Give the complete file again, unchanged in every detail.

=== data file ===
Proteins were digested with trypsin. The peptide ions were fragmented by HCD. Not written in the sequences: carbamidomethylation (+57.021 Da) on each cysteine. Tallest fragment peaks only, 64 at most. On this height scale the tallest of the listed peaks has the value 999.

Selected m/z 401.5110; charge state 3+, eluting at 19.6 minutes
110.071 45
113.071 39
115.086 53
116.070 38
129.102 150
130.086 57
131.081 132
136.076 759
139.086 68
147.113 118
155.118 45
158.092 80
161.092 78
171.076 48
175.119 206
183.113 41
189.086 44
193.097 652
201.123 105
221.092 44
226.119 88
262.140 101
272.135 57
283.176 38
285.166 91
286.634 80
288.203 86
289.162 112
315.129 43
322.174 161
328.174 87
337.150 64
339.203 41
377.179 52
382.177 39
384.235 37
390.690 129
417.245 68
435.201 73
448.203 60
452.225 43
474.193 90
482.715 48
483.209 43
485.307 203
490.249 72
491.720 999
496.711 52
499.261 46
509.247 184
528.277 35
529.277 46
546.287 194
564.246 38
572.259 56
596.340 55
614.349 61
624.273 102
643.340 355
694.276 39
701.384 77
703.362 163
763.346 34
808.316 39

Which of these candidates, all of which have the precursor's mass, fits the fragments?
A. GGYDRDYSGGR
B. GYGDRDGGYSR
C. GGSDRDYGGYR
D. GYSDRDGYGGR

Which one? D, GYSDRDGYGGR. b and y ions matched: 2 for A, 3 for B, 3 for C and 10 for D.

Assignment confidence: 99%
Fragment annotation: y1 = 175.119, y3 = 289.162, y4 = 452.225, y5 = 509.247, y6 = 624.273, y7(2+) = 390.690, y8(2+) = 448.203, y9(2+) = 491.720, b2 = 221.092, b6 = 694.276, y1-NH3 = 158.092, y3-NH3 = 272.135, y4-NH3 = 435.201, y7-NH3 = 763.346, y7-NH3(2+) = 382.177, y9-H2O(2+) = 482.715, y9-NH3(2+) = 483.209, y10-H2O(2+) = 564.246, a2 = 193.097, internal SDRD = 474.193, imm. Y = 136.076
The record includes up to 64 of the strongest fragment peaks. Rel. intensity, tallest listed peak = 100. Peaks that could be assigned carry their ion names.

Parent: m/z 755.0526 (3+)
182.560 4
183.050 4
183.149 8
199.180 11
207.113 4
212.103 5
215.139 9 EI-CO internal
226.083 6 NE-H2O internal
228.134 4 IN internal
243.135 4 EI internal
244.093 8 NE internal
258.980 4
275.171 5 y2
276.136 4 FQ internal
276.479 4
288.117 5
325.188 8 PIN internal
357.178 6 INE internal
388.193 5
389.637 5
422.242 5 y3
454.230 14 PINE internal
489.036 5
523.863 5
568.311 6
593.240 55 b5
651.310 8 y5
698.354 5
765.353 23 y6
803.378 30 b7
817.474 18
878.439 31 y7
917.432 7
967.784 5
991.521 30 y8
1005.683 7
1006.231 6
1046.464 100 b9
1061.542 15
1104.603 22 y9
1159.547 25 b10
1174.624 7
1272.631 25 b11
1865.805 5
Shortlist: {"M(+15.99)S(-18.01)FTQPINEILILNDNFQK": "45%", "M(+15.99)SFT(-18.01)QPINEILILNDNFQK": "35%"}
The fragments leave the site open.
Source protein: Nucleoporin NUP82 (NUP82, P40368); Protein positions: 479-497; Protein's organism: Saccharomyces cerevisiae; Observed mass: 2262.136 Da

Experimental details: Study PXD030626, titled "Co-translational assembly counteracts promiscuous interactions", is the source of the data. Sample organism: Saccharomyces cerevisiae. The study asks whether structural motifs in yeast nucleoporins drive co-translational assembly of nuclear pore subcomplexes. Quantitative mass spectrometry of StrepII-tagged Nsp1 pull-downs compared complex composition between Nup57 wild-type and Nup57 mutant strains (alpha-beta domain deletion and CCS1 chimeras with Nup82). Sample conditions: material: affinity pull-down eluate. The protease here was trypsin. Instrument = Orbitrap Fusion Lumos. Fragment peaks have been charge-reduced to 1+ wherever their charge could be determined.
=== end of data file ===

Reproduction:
Proteins were digested with trypsin. The peptide ions were fragmented by HCD. Not written in the sequences: carbamidomethylation (+57.021 Da) on each cysteine. Tallest fragment peaks only, 64 at most. On this height scale the tallest of the listed peaks has the value 999.

Selected m/z 401.5110; charge state 3+, eluting at 19.6 minutes
110.071 45
113.071 39
115.086 53
116.070 38
129.102 150
130.086 57
131.081 132
136.076 759
139.086 68
147.113 118
155.118 45
158.092 80
161.092 78
171.076 48
175.119 206
183.113 41
189.086 44
193.097 652
201.123 105
221.092 44
226.119 88
262.140 101
272.135 57
283.176 38
285.166 91
286.634 80
288.203 86
289.162 112
315.129 43
322.174 161
328.174 87
337.150 64
339.203 41
377.179 52
382.177 39
384.235 37
390.690 129
417.245 68
435.201 73
448.203 60
452.225 43
474.193 90
482.715 48
483.209 43
485.307 203
490.249 72
491.720 999
496.711 52
499.261 46
509.247 184
528.277 35
529.277 46
546.287 194
564.246 38
572.259 56
596.340 55
614.349 61
624.273 102
643.340 355
694.276 39
701.384 77
703.362 163
763.346 34
808.316 39

Which of these candidates, all of which have the precursor's mass, fits the fragments?
A. GGYDRDYSGGR
B. GYGDRDGGYSR
C. GGSDRDYGGYR
D. GYSDRDGYGGR

Which one? D, GYSDRDGYGGR. b and y ions matched: 2 for A, 3 for B, 3 for C and 10 for D.

Assignment confidence: 99%
Fragment annotation: y1 = 175.119, y3 = 289.162, y4 = 452.225, y5 = 509.247, y6 = 624.273, y7(2+) = 390.690, y8(2+) = 448.203, y9(2+) = 491.720, b2 = 221.092, b6 = 694.276, y1-NH3 = 158.092, y3-NH3 = 272.135, y4-NH3 = 435.201, y7-NH3 = 763.346, y7-NH3(2+) = 382.177, y9-H2O(2+) = 482.715, y9-NH3(2+) = 483.209, y10-H2O(2+) = 564.246, a2 = 193.097, internal SDRD = 474.193, imm. Y = 136.076
The record includes up to 64 of the strongest fragment peaks. Rel. intensity, tallest listed peak = 100. Peaks that could be assigned carry their ion names.

Parent: m/z 755.0526 (3+)
182.560 4
183.050 4
183.149 8
199.180 11
207.113 4
212.103 5
215.139 9 EI-CO internal
226.083 6 NE-H2O internal
228.134 4 IN internal
243.135 4 EI internal
244.093 8 NE internal
258.980 4
275.171 5 y2
276.136 4 FQ internal
276.479 4
288.117 5
325.188 8 PIN internal
357.178 6 INE internal
388.193 5
389.637 5
422.242 5 y3
454.230 14 PINE internal
489.036 5
523.863 5
568.311 6
593.240 55 b5
651.310 8 y5
698.354 5
765.353 23 y6
803.378 30 b7
817.474 18
878.439 31 y7
917.432 7
967.784 5
991.521 30 y8
1005.683 7
1006.231 6
1046.464 100 b9
1061.542 15
1104.603 22 y9
1159.547 25 b10
1174.624 7
1272.631 25 b11
1865.805 5
Shortlist: {"M(+15.99)S(-18.01)FTQPINEILILNDNFQK": "45%", "M(+15.99)SFT(-18.01)QPINEILILNDNFQK": "35%"}
The fragments leave the site open.
Source protein: Nucleoporin NUP82 (NUP82, P40368); Protein positions: 479-497; Protein's organism: Saccharomyces cerevisiae; Observed mass: 2262.136 Da

Experimental details: Study PXD030626, titled "Co-translational assembly counteracts promiscuous interactions", is the source of the data. Sample organism: Saccharomyces cerevisiae. The study asks whether structural motifs in yeast nucleoporins drive co-translational assembly of nuclear pore subcomplexes. Quantitative mass spectrometry of StrepII-tagged Nsp1 pull-downs compared complex composition between Nup57 wild-type and Nup57 mutant strains (alpha-beta domain deletion and CCS1 chimeras with Nup82). Sample conditions: material: affinity pull-down eluate. The protease here was trypsin. Instrument = Orbitrap Fusion Lumos. Fragment peaks have been charge-reduced to 1+ wherever their charge could be determined.